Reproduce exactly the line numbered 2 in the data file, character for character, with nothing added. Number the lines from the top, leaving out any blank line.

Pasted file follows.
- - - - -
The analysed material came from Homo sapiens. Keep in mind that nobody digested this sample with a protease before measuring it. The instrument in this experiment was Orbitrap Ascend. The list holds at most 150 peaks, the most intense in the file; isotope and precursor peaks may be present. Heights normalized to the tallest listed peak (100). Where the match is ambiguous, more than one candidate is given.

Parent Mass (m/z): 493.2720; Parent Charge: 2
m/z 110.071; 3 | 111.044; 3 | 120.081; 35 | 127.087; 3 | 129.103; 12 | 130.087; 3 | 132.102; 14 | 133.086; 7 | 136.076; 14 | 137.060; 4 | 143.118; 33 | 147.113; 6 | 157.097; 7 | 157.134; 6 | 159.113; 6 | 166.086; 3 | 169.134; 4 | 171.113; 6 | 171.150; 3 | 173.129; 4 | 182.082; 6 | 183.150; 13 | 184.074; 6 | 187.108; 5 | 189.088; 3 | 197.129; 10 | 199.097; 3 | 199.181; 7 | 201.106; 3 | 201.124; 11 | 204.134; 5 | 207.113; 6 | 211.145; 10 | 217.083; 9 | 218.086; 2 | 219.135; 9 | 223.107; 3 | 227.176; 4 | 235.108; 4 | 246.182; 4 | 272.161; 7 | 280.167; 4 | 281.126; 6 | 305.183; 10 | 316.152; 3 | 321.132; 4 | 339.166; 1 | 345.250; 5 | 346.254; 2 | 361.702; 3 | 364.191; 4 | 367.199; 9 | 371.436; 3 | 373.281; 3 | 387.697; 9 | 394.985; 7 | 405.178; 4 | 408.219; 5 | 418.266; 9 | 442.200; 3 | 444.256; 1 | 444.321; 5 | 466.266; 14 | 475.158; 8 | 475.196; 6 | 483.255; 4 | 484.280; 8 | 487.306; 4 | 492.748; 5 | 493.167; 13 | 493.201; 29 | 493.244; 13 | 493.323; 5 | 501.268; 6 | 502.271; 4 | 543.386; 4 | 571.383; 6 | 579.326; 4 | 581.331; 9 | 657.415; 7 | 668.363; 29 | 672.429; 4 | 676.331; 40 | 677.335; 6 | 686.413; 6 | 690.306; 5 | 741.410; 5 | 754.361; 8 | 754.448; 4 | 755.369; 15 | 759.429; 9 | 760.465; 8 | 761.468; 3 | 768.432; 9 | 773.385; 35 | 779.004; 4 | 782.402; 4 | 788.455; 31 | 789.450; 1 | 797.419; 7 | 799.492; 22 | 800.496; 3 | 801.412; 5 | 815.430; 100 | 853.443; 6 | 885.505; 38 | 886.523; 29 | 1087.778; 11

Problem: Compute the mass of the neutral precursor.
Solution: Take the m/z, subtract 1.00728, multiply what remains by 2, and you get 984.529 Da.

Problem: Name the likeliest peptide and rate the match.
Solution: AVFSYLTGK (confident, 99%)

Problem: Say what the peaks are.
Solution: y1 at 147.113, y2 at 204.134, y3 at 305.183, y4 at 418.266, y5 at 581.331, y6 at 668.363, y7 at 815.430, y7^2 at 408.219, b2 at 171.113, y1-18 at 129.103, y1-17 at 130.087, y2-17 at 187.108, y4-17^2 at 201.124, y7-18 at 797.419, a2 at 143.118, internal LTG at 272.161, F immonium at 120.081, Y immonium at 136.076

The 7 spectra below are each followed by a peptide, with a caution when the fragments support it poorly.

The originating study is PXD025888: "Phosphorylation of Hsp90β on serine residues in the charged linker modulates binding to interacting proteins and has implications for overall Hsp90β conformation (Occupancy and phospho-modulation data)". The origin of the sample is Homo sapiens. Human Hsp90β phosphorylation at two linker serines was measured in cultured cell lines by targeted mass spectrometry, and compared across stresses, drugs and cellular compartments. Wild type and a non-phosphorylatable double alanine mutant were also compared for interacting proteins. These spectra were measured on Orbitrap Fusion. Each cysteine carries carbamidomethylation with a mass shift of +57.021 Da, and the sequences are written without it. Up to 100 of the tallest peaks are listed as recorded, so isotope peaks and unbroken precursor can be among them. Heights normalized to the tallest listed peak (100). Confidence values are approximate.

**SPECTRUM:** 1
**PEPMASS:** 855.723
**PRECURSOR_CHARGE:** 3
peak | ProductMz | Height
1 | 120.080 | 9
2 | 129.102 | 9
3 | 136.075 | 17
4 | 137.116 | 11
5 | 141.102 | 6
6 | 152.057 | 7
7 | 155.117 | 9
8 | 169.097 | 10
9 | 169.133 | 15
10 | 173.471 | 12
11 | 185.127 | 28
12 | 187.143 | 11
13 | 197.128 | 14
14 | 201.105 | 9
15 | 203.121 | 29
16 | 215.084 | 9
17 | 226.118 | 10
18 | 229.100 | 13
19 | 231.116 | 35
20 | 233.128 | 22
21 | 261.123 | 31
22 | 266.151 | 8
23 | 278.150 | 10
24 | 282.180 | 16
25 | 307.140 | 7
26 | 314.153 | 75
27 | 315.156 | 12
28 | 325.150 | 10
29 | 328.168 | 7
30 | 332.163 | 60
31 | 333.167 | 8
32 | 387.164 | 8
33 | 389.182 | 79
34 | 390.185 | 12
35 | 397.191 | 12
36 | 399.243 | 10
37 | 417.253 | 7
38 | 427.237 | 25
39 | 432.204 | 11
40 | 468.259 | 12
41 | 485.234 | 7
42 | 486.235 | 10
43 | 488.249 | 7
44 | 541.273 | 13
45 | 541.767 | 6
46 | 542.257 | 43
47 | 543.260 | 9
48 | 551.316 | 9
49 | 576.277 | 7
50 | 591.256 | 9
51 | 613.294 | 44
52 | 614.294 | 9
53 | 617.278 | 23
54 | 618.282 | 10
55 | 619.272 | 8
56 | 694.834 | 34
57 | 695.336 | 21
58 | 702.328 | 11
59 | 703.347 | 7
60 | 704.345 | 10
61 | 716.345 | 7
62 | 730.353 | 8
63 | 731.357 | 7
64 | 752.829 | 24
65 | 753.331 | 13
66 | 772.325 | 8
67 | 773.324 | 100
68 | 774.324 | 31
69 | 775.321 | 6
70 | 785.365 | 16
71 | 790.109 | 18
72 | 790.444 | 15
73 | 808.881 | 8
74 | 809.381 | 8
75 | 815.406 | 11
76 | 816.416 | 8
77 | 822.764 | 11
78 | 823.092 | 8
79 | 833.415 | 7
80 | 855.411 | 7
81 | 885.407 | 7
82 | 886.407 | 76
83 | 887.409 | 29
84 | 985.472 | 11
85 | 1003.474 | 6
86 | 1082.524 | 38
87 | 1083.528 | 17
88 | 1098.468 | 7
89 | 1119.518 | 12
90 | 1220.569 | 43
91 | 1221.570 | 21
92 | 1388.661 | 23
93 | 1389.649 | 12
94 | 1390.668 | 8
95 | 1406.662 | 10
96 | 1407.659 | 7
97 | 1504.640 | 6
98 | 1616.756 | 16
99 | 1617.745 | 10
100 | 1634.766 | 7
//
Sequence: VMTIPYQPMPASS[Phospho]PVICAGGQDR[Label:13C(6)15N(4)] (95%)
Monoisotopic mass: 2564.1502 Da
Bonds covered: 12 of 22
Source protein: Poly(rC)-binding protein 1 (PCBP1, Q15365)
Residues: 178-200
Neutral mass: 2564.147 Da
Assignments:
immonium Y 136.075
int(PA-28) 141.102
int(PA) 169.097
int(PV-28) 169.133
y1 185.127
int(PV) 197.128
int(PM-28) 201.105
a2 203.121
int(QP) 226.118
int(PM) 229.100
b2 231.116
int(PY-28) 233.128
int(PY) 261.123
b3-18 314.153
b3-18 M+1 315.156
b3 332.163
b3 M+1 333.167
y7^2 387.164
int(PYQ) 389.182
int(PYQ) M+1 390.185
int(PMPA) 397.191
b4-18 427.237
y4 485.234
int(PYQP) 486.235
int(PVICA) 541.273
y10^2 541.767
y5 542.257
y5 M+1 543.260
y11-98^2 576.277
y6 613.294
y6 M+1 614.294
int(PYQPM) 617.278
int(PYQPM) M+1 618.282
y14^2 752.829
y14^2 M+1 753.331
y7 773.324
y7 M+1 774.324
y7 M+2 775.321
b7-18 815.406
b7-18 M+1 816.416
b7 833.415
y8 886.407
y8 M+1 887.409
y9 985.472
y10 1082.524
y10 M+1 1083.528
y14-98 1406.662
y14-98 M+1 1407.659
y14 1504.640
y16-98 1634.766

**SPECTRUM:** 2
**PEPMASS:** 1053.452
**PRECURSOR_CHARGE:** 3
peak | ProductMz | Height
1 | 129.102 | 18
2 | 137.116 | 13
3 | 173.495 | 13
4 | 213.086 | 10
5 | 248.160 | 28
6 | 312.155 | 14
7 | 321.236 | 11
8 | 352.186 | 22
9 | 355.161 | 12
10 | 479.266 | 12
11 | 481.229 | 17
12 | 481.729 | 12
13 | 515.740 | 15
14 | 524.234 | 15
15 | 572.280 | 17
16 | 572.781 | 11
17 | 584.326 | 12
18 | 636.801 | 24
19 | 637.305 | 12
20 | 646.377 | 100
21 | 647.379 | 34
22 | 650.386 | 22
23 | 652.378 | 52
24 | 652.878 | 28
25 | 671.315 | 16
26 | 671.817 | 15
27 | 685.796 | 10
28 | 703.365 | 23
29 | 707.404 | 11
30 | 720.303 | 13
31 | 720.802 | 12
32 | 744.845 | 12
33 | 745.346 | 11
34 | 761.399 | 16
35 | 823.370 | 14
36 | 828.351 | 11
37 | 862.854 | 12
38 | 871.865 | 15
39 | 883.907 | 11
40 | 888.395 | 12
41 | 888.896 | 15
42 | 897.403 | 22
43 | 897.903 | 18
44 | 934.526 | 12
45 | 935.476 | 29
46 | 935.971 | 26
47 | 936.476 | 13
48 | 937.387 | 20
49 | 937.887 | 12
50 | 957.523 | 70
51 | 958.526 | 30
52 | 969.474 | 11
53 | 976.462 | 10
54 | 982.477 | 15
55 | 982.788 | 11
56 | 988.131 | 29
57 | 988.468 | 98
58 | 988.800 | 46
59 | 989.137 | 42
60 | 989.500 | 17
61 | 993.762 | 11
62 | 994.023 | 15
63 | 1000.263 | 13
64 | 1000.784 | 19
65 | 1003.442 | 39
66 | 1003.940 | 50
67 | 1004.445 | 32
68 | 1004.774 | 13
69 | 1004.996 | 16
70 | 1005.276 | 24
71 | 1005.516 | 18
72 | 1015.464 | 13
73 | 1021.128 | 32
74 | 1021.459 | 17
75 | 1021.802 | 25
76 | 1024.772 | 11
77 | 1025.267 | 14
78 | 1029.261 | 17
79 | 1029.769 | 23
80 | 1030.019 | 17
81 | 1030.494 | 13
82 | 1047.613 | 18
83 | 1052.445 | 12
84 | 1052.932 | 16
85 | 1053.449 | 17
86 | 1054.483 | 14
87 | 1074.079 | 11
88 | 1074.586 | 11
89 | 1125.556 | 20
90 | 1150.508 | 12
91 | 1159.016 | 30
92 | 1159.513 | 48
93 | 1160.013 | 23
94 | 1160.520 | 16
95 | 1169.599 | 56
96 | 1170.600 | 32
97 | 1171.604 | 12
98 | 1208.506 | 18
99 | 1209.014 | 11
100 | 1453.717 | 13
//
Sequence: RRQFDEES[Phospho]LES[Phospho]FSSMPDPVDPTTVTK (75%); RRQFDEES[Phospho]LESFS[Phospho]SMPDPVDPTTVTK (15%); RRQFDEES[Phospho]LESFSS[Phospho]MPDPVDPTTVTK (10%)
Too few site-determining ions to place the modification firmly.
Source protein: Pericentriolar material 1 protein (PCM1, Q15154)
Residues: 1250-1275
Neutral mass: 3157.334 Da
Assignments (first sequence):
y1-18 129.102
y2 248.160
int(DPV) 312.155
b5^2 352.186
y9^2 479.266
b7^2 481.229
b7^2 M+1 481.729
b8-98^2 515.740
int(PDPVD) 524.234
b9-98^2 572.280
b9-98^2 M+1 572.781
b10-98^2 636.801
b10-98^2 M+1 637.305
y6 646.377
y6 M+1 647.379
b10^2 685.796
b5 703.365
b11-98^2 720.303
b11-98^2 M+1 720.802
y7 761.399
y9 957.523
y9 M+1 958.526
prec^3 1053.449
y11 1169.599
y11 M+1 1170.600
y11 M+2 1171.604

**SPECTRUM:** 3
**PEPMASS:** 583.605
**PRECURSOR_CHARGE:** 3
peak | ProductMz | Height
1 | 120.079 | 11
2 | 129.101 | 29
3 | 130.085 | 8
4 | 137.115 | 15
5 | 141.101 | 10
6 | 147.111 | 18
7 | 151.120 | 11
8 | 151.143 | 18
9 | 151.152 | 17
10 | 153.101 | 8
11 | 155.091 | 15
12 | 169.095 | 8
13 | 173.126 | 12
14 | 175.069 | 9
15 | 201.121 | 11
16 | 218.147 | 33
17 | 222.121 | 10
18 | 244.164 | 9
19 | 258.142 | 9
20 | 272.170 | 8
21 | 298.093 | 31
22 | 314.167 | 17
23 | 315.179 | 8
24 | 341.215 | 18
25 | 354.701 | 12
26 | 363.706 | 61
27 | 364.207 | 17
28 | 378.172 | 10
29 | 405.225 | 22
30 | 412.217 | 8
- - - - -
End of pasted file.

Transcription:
Parent Mass (m/z): 493.2720; Parent Charge: 2